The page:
Whole-Class Writing
Using the super simple story script sequence, write a story by providing either/or details for students to choose, or blank spaces for students to fill-in their own. Share out, step-by-step as teacher restates in target language, and/or submit so teacher can edit, type up, and share back to whole class. You get up to as many new stories as you have students, although I found success projecting just 2 stories; one from the class, and one from another class.

Slide Talk Stories
Screenshare/project the Slides, and scroll through to inspire story detail options. If you want students to compete over details a little more, choose two options from the Slides (e.g. “H.E.R. or Brent Faiyaz?”). Otherwise, choose one detail from the Slides, then whatever other shadow comes to mind. Use the script below for a home-run story.

WOWATS (Whole-class One Word At a Time Stories)
Generate a list of words (e.g. from most recent text, high frequency, all words students know, etc.), randomly choose one, collaborate to use the word in a story, and continue. Consider following Mike Peto’s story structure of limiting each story part to 5 minutes so ideas don’t go off the rails and it takes the whole class.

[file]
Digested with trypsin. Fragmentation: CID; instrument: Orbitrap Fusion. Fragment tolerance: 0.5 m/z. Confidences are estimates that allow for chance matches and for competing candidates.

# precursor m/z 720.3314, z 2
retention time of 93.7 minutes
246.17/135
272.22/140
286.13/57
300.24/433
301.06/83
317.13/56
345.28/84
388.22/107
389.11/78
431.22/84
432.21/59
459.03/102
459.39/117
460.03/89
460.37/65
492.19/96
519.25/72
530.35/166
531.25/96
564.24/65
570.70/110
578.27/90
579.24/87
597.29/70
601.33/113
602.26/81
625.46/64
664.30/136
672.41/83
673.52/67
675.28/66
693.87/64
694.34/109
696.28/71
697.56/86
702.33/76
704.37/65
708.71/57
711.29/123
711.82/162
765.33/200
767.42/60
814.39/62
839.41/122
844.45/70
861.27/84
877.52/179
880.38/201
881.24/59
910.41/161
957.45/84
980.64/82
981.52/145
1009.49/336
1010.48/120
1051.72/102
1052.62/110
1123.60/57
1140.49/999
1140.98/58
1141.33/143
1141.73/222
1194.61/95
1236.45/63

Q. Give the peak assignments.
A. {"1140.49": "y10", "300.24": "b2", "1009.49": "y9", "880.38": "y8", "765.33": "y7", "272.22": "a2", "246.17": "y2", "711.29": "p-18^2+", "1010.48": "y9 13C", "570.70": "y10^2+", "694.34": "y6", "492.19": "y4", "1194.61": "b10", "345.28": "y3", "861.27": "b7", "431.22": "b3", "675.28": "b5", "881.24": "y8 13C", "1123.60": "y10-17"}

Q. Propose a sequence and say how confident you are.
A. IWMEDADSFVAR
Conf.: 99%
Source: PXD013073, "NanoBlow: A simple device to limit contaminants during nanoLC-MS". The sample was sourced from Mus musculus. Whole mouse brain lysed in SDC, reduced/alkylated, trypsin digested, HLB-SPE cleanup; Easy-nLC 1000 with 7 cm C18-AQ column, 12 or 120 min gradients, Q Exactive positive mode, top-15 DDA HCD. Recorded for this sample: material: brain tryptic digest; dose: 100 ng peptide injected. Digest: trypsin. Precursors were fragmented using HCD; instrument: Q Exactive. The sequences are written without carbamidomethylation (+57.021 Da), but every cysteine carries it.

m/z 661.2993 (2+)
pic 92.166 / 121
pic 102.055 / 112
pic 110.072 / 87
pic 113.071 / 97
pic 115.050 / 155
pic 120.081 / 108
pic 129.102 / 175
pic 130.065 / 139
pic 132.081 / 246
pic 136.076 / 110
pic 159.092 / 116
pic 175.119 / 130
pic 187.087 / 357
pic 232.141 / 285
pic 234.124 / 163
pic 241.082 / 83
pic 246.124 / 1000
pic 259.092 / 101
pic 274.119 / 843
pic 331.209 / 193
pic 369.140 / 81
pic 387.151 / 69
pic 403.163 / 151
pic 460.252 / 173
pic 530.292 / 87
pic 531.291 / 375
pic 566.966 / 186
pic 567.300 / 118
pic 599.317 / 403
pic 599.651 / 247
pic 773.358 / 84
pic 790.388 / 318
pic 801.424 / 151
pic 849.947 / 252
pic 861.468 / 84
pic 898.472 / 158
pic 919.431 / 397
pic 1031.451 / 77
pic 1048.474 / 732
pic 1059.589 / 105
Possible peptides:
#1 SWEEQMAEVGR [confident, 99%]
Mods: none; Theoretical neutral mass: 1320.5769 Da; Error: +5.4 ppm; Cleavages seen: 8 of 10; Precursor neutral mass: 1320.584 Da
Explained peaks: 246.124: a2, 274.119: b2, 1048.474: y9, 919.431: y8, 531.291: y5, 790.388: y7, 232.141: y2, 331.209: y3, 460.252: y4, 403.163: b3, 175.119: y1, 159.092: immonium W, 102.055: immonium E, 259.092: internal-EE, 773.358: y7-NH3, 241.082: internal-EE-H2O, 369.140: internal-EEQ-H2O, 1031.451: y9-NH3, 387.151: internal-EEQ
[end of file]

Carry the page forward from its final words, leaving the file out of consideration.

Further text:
1) Who? Where? With Whom?
2) Problem
3) Fail to Solve
4) Solution

Slide Talk Stories & Super Simple Story Script Sequence

After looking at all the collaborative storytelling options for our first class story, we decided Mike Peto’s simple structure of a 20min story—tops—was exactly what we were looking for. In preparation, I suggested that we script out some basic either/or detail options, one of which being a “shadow” (i.e. non-option), and the other what we think they’d likely choose. Student teacher Magister K suggested that we look to each class’ Slide Talk slides to find something they already liked…